REVIEW: Loren Munk: Street Viewing
Beard and Brush
By Matthew Farina
Swarming with openings and engagements, New York City artists and their place in history exist most vividly these days within the info-conscious paintings of Loren Munk. The artist exuberantly plots the residences and studios of well known visual artists, critics and galleries in his current show at Lesley Heller Workspace entitled “Location, Location, Location”. Within bubbles of info, painted with intense taffy-coated colors and hand-painted words loosely resembling printed type, Munk denotes names, addresses and tidbits of info (Rothko chose the arteries in his elbows to commit suicide). The bubbles are connected by lines which pinpoint the geographic ‘place’ on an underlying map. Text, color and linear mish-mash congest the spaces with historical fragments and a visual patchwork of record keeping that feels especially homemade and definitively personal despite the artist’s outward preoccupation.
Loren Munk is better known by some as a renegade art reporter of sorts. He publishes an independent YouTube stream of impromptu spoken art reviews under the name James Kalm. Given ‘Kalm’s’ alternative voice as a critic, characterized by a soft-spoken air of confidence and some crazed hand-held taping, Munk is transparently involved in the culture that he so actively plots. His awareness of ‘the scene’, and his desire to tape the locations he visits, further asserts his place as a surveyor or documentarian of his own art community and as a contributor to its cultural visibility online. In many ways, if Munk’s painted maps were put on ‘street’view’ they may give us Kalm’s videos and a voice under each gallery rooftop to connect the two realms.
Munk’s generosity with details and an insider’s disclosure of ‘locations’ (some are undoubtedly current addresses) makes his paintings informative, albeit gently naughty to read. A commercialized swagger of marketing propaganda in bold-faced outlined type reminds us of art market shifts and hyped ever-changing zones of art world-cool. In “What Manhattan Makes Brooklyn Takes” (2004-06) viewers will notice one of these evolutions illustrated. Activity in neighborhoods that once reigned supreme as ‘it’ art zones are mapped alongside what represents current activity, thus depicting the transient geographic sectors suitable for the homes and studios of creatives of the time. Robert Ryman, Clifford Still, and Elaine DeKooning are plotted among a hundred or so other names, some long gone, others producing work in those very locations to this day. Amy Silman and other long time Brooklyn painters smatter a close up mini-map of Williamsburg.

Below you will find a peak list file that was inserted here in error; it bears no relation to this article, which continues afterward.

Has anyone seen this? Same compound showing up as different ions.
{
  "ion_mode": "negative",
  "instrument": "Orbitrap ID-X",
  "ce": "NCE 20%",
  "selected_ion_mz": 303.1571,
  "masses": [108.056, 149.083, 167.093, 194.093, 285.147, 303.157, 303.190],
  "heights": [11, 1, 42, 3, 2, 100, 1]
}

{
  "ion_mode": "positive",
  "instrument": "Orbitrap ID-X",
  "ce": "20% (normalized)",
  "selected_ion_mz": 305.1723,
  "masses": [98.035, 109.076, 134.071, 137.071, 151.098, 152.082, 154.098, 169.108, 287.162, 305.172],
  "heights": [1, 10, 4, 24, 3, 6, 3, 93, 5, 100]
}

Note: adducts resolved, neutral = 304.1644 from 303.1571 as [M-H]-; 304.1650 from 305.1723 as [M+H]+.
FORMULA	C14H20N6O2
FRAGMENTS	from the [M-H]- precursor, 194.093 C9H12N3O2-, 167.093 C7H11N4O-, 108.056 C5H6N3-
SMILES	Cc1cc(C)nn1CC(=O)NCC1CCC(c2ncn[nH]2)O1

Written into the painting are quotes that direct the narrative; “The history of art cannot be held hostage by one street on the west side of Manhattan.” The ad-like aesthetic here helps us to consider the role of influence and turning points in the art-world. Through quotes, addresses and text, we can re-live the first impact of each sentiment and revolt.
With our abilities to chart and graph almost anything with a few clicks, one must ask the question when studying Munk’s densely painted body of work, why use paint at all to create this? In SOHO Map Study (2005-06) Munk plays with his aesthetic arrangement in preparation for a larger and more comprehensive version, which hangs across from it in his show. His composition and spatial organization (in the aesthetic sense) focusing around 420 W Broadway within the study are clearly preparations for the larger piece. Looking towards the artist’s wide but harmonious palette and sumptuous knifed pigment, it becomes clear that the artist also cares about painting’s more formal attributes and seems to be careful to re-arrange text and color to suit compositional balance. His results demonstrate what we can only assume is the driving force for him; a respect and obsession with his topic. Munk’s layers of edits, imperfections and overlaps are left visible too, a gritty reminder of the ever-changing and subjective nature of the communities he studies- all the underlying scandals, snubs and jealousy buried beneath fake grins.
Munk’s process, as a painter, fruitfully synthesizing and selecting the artists, movements and happenings he plots is essential to consider. Through both his video reviews and his studio practice, he wields the power to edit and ‘place’ artists and ideas of his choosing into these mediums. Using a map as a device, especially with allusions to important historical events, he postures a sense of factual authority through recordkeeping. Munk, unlike an archivist or a professional cartographer at that, charts the story and history as he knows it or as he chooses to read it. This is key in separating the history-lesson side of Munk’s work from the more personally expressive – the latter a more sensual and enjoyable way to take in these paintings. The artist, the critic and the historian remain Munk’s roles to define and in essence, his to re-situate in various hues.